Cat Person hits a little too close to home. And that’s exactly what director Susanna Fogel wanted.
When she signed on to direct the film adaptation of Kristen Roupenian’s viral 2017 New Yorker short story, she knew that it would reignite the divisive conversations around consent gray areas that were raging when it first came out. So she leaned in.
Cat Person follows Margot (Emilia Jones, CODA), a 20-year-old college student who starts a text-heavy flirtationship with 34-year-old Robert (Nicholas Braun, Succession) that culminates in a sex scene that has become a flashpoint for the divide around consent politics.
In the scene, Margot has an out-of-body, dissociative experience during sex with Robert. She’s torn between wanting to stop and wanting to avoid the unknown consequences of bruising his fragile ego. Robert, meanwhile, seems completely oblivious to Margot’s unvocalized discomfort.
Susanna Fogel on the Divisive Nature of Cat Person
But Fogel says it’s not a story about rape or even about a violation of consent. It’s about the unspoken in-betweens.
“When you ask people about that particular scene, there are so many men who are like, ‘Why didn’t she just leave?’ And every woman is like, ‘She couldn’t.’ Like, every woman sees it, and it’s so clear why she didn’t leave. And so many men don’t understand on a cellular level why she can’t,” director Susanna Fogel tells MovieMaker.
She compares it to the 2015 photo of a dress that had the internet at a standstill over whether it was white/gold or black/blue.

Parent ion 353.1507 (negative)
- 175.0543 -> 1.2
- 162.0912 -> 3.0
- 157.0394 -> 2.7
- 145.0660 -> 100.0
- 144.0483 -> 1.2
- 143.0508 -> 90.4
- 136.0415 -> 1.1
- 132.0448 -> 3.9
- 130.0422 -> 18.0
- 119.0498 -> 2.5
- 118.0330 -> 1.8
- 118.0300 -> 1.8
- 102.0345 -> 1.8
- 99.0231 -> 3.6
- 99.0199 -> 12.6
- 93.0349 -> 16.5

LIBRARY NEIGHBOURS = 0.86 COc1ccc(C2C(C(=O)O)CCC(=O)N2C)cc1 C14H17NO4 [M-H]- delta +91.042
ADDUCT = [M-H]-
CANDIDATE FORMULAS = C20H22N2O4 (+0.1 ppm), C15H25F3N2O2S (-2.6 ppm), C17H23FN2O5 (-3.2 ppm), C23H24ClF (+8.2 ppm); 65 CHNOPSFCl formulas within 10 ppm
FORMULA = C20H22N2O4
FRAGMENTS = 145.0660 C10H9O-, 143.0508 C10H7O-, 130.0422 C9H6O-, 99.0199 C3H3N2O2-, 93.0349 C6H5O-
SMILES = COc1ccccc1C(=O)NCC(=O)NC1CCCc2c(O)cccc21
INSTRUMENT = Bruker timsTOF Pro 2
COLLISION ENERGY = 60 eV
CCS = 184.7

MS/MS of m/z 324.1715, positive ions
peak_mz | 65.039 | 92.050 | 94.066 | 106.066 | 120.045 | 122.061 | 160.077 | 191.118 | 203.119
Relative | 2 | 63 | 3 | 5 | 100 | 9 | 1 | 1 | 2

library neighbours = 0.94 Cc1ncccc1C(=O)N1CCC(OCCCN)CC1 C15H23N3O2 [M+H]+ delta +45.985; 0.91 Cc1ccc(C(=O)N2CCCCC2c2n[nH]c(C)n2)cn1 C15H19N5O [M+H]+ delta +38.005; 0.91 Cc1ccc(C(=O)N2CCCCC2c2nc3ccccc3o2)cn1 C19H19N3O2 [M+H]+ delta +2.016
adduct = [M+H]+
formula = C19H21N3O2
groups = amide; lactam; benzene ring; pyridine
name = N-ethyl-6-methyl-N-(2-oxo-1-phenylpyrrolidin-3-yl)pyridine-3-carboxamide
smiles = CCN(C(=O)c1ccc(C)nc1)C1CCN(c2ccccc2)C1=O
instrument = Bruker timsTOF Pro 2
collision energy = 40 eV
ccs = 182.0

“It’s interesting,” she says. “You listen to people who have a completely different perception of a thing that you’re watching. It holds up a mirror to how we deal with each other, and why the story was so explosive for people, because they were so adamant that their perspective was right. But it’s the same encounter. And just how far apart we are is, I think, what gets under people’s skin.”
No matter which side of the divide you’re on, there’s no debating that the story elicits a powerful emotional response.
“Our lives careen wildly from banal conversations with friends to complete primal fear for your life to hilarity to drama to panic. I mean, those are all feelings that I think women relate to on any given day — they can all be part of your day,” Fogel says. “I liked that the movie did all of that and kind of like, pushed each one to the extreme.”
Fogel says she and screenwriter Michelle Ashford, who adapted the script from Roupenian’s short story, wanted that infamous sex scene to capture that strange feeling of dissociation.
“The idea that you can kind of split off from yourself — [Ashford] actually just decided to make that literal in this movie,” she says.
“In certain situations, we have a fight-or-flight response or just a desire to be less engaged and less present in our body so we can get to the other side of something — which is, I think, something that most sexually active people have had at least one encounter with. They just want it to end, but don’t necessarily categorize it as a violation of consent or anything. It just is something that they wish they weren’t doing, and they want to not do anymore. We talked about what happens in your brain and how you can self-protect and make things less visceral if you just kind of float up to the sky.”
She adds: “We just believed that people watching it would have had a similar experience in their lives, almost no matter who they are and what their background is. When you kind of are watching yourself, and you go meta with yourself and think, ‘How did I become this girl in this situation?’”
“To be able to talk to a version of yourself that’s basically like your smartest, no-nonsense best friend — it’s like the idea of having a best friend scene in your own head. We wanted it to be kind of a chatty, funny, not too serious, but all-seeing version of yourself that exists within you waiting to call you on your bullshit if you allow it to.”
Cat Person arrives is now in select theaters.
Main Image: Emilia Jones and Nicholas Braun in Cat Person.